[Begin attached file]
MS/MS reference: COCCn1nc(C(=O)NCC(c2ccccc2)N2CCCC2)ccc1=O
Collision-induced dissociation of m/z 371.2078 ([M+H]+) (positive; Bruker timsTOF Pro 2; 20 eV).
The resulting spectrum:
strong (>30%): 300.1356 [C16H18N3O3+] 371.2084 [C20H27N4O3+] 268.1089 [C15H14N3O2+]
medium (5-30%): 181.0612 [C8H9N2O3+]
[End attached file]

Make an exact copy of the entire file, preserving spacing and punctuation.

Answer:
MS/MS reference: COCCn1nc(C(=O)NCC(c2ccccc2)N2CCCC2)ccc1=O
Collision-induced dissociation of m/z 371.2078 ([M+H]+) (positive; Bruker timsTOF Pro 2; 20 eV).
The resulting spectrum:
strong (>30%): 300.1356 [C16H18N3O3+] 371.2084 [C20H27N4O3+] 268.1089 [C15H14N3O2+]
medium (5-30%): 181.0612 [C8H9N2O3+]